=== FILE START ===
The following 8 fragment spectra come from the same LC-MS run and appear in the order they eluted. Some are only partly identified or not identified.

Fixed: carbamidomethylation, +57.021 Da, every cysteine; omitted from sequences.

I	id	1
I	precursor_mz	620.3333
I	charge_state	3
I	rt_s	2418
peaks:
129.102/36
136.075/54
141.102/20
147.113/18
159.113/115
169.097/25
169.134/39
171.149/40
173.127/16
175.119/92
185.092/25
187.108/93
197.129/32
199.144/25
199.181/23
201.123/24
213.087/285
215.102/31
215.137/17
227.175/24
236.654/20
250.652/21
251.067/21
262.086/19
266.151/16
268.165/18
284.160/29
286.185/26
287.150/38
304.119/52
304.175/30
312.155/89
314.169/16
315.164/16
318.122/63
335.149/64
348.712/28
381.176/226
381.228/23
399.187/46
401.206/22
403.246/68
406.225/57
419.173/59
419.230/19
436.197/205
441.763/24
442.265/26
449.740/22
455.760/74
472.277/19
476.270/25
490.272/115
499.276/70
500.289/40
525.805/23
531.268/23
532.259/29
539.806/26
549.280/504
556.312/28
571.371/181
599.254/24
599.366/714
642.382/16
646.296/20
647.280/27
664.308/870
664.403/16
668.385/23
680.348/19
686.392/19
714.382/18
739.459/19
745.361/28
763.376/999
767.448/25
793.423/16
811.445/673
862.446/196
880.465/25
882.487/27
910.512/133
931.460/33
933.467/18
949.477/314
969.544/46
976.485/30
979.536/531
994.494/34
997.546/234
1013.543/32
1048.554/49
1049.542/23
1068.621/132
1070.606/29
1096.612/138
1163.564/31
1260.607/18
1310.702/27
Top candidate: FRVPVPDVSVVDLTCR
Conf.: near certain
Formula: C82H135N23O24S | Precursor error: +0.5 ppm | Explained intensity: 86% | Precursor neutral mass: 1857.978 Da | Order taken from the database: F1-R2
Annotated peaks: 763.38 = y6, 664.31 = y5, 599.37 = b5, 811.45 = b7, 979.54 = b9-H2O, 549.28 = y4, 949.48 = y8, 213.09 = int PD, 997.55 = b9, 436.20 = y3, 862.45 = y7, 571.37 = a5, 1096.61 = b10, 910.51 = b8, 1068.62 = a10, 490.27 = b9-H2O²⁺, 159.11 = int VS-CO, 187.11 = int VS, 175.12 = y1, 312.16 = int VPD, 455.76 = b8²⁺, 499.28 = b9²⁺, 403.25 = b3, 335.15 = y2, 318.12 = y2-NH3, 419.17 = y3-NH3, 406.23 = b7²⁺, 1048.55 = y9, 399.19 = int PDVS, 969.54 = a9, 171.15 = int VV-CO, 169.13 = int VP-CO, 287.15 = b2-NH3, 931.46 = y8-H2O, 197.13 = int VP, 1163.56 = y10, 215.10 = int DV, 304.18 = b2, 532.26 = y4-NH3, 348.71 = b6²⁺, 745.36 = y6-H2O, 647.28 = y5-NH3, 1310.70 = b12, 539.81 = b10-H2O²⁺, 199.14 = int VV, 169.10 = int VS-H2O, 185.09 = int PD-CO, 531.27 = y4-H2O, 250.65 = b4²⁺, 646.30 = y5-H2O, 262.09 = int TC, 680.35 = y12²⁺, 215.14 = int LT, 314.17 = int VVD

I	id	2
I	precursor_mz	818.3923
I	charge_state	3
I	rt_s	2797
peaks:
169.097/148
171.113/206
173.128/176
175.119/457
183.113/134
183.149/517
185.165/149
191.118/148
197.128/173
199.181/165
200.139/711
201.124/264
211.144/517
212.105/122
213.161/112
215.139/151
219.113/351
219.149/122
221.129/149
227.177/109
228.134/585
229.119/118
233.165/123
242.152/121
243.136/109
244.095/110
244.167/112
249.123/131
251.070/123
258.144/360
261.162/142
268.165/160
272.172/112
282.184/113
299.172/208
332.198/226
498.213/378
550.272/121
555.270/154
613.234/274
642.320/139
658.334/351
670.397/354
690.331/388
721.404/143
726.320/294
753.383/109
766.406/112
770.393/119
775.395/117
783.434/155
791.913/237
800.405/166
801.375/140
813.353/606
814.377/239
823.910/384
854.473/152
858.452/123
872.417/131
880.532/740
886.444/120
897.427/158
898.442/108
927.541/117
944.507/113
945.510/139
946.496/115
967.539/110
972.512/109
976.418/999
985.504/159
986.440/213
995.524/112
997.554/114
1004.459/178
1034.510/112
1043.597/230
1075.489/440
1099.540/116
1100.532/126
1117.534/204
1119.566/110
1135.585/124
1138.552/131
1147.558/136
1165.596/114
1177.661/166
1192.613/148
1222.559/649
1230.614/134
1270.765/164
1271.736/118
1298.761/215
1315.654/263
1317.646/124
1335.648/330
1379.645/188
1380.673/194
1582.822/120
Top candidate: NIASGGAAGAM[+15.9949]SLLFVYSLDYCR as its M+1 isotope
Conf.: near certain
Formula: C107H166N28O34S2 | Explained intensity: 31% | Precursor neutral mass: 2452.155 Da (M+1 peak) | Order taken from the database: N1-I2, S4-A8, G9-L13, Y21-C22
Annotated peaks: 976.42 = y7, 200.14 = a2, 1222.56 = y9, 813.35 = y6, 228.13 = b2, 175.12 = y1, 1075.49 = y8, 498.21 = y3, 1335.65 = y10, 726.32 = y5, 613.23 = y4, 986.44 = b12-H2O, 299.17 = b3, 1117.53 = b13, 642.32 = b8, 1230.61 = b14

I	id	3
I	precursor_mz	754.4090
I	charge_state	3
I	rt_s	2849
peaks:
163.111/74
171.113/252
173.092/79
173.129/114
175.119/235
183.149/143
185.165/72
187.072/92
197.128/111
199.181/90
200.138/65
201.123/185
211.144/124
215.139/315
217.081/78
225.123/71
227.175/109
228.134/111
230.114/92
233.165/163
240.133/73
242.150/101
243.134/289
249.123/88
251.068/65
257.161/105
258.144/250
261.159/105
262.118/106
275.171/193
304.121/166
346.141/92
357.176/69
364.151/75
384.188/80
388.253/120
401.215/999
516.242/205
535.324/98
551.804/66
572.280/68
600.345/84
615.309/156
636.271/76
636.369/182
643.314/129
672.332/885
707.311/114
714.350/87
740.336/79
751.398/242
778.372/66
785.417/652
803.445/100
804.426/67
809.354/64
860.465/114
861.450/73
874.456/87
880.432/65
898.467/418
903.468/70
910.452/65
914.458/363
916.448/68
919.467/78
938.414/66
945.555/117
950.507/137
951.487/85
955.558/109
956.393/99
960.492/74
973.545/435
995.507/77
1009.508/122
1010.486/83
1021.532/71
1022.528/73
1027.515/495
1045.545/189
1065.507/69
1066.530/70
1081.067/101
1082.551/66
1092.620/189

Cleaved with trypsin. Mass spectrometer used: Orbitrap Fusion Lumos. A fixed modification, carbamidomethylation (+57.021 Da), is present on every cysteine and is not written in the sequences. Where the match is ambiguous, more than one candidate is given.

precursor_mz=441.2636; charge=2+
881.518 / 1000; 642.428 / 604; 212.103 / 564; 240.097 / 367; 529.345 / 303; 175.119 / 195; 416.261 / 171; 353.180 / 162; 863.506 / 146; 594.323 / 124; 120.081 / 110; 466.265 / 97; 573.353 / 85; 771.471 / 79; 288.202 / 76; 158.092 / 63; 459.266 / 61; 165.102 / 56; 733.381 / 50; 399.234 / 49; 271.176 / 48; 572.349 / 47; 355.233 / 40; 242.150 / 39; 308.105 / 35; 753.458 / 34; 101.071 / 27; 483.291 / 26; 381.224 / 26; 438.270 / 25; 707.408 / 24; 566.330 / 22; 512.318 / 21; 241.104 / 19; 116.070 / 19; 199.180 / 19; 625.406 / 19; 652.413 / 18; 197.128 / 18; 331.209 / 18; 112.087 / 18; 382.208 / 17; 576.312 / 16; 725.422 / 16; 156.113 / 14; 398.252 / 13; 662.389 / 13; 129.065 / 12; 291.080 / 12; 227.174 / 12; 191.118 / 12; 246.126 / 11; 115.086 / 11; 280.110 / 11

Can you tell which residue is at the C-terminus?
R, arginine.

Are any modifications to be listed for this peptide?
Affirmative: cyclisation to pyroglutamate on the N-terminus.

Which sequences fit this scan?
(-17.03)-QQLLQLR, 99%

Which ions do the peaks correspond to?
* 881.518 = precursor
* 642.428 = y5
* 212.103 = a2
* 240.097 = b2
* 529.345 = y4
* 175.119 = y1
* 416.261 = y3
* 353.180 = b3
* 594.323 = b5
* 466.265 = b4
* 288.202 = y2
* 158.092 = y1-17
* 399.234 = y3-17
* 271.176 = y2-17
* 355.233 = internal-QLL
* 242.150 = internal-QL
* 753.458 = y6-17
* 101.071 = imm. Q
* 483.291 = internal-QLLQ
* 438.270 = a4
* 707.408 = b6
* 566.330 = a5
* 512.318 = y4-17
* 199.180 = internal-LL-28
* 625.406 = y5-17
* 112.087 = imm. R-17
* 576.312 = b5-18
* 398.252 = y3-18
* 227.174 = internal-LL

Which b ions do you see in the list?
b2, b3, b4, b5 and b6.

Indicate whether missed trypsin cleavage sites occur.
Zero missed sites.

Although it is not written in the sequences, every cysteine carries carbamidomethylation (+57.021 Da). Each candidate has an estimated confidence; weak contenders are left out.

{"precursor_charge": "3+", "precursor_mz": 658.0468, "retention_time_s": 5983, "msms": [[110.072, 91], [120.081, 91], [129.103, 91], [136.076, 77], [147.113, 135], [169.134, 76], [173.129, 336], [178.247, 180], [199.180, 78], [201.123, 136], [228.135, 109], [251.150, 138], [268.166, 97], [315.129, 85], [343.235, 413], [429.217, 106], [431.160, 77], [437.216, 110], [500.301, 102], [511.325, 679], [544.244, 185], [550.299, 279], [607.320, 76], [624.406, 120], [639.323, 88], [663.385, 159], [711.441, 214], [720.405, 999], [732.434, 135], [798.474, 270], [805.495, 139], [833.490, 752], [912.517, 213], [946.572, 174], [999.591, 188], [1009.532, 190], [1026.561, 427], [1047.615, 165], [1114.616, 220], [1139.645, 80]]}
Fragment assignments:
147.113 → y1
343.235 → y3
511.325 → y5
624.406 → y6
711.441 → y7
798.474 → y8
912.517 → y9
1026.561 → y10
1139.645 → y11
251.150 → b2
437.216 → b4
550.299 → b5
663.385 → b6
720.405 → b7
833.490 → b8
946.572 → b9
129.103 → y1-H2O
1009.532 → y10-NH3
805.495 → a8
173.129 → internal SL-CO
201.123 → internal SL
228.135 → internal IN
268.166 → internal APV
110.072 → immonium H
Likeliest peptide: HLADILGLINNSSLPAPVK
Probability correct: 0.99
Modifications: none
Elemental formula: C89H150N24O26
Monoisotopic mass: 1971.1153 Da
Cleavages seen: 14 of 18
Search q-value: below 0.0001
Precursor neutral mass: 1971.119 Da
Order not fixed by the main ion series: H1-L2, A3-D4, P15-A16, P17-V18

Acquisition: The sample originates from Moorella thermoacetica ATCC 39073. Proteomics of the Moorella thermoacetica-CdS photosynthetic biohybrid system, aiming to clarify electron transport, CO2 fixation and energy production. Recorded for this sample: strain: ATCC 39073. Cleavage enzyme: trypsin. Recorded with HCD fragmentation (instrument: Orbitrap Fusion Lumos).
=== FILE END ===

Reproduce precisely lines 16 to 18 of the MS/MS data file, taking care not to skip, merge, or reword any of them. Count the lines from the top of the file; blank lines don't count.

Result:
173.127/16
175.119/92
185.092/25